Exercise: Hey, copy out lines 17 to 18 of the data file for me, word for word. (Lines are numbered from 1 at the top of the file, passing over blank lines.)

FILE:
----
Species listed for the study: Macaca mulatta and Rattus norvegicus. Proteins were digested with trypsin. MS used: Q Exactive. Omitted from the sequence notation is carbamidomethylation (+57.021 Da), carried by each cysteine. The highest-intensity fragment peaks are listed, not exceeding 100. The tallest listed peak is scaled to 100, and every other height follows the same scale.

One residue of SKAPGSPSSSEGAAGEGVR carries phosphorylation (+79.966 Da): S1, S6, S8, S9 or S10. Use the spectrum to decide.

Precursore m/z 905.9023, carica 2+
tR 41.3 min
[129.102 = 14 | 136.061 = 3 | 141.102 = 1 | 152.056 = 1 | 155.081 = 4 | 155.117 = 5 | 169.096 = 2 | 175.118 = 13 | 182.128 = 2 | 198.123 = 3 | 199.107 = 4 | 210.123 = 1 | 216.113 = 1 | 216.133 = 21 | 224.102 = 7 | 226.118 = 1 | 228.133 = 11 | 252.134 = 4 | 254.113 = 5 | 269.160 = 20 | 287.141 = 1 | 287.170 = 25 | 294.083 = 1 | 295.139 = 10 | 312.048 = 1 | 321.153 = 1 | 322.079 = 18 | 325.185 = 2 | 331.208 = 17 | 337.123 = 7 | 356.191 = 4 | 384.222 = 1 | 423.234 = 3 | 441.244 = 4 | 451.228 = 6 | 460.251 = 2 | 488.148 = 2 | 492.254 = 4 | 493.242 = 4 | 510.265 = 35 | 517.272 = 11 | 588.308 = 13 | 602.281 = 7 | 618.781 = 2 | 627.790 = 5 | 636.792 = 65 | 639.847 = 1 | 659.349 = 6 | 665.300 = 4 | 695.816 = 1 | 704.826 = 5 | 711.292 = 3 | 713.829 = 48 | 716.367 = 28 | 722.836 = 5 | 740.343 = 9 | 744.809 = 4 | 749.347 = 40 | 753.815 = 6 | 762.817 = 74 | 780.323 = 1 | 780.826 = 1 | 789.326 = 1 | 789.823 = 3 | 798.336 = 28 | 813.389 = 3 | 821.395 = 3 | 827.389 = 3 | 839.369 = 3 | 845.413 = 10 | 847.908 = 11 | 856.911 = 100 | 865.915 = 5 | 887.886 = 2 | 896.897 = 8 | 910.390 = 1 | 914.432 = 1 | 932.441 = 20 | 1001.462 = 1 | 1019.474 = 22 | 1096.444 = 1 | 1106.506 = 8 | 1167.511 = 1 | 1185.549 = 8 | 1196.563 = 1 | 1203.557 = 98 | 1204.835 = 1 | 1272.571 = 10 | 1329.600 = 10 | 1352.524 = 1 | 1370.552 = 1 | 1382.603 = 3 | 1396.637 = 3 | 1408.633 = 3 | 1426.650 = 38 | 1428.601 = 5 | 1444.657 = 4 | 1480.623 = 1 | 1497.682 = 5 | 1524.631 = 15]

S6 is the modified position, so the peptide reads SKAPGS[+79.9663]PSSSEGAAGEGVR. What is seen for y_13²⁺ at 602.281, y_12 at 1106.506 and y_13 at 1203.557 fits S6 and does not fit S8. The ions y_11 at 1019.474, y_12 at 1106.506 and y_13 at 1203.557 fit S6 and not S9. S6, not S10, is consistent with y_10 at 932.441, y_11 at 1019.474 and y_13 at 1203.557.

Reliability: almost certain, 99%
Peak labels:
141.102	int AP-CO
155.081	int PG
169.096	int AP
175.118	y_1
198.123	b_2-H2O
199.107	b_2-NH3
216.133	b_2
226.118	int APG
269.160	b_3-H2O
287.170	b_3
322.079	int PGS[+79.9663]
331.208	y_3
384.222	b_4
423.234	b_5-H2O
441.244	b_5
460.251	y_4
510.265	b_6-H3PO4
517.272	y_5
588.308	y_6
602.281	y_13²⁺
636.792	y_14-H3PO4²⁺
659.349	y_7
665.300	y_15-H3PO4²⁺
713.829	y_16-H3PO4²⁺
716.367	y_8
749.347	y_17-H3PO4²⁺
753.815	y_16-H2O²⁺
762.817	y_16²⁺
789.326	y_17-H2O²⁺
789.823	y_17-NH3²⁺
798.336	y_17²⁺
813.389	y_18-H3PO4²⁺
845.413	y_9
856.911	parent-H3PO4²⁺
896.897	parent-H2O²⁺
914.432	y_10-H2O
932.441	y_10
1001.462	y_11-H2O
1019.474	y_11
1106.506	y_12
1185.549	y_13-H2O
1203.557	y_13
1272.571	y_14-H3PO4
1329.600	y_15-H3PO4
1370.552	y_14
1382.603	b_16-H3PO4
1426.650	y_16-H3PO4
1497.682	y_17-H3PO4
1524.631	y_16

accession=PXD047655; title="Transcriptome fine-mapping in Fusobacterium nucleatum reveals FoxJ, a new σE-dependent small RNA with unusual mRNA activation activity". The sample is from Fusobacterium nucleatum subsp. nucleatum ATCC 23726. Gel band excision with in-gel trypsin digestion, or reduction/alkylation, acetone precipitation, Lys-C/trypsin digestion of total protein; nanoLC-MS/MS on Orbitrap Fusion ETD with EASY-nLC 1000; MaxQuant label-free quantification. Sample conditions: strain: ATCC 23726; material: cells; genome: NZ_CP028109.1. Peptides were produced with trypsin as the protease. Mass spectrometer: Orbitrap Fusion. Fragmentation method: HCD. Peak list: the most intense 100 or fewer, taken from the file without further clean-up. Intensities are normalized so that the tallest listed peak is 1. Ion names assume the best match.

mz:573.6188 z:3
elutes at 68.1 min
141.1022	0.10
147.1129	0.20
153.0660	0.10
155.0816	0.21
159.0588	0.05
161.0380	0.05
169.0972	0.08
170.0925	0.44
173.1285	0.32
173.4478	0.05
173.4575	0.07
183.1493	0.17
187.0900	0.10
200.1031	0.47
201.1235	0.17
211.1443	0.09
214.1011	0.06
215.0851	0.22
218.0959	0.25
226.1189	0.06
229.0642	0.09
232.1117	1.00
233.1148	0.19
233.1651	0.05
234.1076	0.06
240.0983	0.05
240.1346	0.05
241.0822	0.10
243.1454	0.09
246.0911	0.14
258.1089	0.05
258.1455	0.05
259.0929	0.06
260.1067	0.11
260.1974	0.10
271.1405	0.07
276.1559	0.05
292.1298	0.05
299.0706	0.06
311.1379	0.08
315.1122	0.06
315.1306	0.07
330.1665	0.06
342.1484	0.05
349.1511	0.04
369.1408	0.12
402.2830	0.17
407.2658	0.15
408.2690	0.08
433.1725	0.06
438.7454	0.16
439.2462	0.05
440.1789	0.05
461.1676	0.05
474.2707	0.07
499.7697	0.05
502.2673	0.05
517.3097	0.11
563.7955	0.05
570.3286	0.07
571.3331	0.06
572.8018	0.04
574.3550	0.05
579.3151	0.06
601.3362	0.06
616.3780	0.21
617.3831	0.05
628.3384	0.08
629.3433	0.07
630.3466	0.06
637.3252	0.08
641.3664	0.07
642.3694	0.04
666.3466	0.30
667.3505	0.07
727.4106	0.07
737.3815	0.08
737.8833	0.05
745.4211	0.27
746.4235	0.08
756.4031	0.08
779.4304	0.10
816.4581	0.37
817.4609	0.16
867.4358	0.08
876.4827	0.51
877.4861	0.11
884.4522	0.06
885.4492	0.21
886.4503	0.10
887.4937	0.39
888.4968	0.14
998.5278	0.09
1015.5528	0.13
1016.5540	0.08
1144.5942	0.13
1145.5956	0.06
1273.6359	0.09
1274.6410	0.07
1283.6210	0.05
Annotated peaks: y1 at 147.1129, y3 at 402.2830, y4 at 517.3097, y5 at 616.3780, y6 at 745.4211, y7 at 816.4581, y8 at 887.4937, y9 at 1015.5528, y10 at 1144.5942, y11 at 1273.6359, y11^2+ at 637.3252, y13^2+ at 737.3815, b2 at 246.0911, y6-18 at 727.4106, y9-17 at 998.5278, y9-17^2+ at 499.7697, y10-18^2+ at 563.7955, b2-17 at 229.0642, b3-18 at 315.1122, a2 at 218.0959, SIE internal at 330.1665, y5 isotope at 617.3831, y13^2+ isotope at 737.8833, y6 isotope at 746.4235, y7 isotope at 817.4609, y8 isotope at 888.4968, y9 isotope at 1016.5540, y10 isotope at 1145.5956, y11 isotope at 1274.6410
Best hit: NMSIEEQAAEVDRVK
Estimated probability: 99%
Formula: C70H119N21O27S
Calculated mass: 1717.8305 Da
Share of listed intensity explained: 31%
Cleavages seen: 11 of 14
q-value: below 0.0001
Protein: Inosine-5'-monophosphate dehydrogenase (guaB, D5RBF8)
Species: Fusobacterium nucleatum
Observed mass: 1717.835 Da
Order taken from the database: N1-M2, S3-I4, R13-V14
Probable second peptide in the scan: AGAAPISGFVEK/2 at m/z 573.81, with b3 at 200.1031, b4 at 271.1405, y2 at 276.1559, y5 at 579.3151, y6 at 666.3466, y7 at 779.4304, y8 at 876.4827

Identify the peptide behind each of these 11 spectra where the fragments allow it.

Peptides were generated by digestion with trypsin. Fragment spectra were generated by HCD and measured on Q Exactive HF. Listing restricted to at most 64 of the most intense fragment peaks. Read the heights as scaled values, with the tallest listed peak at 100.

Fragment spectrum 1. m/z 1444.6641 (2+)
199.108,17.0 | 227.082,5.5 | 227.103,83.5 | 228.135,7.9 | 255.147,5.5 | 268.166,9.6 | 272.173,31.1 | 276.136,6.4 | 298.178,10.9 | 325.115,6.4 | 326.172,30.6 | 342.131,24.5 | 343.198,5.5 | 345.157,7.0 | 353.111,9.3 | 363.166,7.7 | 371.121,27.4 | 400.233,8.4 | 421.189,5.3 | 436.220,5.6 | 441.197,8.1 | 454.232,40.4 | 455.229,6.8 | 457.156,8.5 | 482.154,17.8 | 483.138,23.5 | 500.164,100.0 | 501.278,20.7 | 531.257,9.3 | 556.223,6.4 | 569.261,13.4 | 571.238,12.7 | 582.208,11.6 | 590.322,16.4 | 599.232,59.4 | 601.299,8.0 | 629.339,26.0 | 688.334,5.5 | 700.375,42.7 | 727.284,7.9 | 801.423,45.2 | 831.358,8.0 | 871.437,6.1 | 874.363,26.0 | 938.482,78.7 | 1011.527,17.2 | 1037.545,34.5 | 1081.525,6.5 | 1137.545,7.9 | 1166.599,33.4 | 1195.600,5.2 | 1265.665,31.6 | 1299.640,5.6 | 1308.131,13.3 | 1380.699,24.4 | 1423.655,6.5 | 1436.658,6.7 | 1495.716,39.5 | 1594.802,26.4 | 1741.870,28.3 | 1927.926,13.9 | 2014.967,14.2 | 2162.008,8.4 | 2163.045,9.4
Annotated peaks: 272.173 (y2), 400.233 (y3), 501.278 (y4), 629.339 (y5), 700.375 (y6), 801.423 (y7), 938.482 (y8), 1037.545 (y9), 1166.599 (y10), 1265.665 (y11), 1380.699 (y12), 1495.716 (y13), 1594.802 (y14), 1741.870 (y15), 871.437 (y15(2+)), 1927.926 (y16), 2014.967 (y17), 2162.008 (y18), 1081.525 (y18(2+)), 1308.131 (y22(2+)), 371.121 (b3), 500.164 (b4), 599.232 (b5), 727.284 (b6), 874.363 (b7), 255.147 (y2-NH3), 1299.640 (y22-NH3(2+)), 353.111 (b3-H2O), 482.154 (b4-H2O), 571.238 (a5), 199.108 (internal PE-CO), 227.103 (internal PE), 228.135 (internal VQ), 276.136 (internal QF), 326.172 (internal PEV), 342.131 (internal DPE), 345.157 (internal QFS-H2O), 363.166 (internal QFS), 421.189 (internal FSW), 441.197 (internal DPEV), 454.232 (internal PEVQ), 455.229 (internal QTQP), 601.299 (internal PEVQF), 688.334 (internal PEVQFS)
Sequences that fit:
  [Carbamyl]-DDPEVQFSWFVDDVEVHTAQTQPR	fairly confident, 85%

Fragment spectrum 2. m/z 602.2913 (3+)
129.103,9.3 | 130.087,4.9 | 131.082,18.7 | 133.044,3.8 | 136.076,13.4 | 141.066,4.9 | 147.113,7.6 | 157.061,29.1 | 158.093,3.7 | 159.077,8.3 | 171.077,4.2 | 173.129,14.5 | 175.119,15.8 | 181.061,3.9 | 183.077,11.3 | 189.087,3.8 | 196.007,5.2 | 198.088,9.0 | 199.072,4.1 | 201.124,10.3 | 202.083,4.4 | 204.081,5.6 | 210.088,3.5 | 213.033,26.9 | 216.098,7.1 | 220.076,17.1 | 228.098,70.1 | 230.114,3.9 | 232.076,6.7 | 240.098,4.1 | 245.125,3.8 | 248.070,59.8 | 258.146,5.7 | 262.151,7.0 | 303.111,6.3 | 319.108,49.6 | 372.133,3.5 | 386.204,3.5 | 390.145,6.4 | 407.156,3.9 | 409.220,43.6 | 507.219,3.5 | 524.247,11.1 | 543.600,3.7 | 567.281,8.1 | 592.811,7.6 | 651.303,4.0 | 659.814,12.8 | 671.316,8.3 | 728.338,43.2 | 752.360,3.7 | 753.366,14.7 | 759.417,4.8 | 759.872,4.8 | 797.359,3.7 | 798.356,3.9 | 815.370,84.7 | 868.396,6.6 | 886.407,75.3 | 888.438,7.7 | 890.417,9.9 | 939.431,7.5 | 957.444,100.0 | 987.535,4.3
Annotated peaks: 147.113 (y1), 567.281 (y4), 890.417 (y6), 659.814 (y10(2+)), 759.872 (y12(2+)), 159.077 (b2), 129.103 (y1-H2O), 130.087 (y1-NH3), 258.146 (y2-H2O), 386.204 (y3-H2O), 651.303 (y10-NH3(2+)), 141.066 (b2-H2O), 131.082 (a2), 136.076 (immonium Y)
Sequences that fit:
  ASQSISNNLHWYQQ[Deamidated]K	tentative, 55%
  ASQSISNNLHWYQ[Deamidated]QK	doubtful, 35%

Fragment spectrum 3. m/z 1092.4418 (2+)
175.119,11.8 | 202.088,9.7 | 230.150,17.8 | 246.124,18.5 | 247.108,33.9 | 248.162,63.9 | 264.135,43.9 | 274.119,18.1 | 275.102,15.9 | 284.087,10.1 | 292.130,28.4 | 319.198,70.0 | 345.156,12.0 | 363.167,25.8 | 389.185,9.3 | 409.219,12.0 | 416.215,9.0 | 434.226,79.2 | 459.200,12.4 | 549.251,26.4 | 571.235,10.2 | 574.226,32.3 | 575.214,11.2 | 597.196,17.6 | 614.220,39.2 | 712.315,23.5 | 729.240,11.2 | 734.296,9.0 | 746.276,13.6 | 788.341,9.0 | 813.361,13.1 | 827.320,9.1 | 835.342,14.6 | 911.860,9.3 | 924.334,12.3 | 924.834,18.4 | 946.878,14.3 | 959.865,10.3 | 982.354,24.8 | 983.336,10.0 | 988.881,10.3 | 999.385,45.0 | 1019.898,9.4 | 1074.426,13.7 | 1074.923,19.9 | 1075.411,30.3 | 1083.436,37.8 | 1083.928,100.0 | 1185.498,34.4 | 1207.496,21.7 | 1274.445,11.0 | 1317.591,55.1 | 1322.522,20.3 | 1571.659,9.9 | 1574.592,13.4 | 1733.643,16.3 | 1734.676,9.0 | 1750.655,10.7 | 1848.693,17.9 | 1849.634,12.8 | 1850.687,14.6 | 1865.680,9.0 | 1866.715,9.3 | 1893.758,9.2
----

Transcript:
269.160	b_3-H2O
287.170	b_3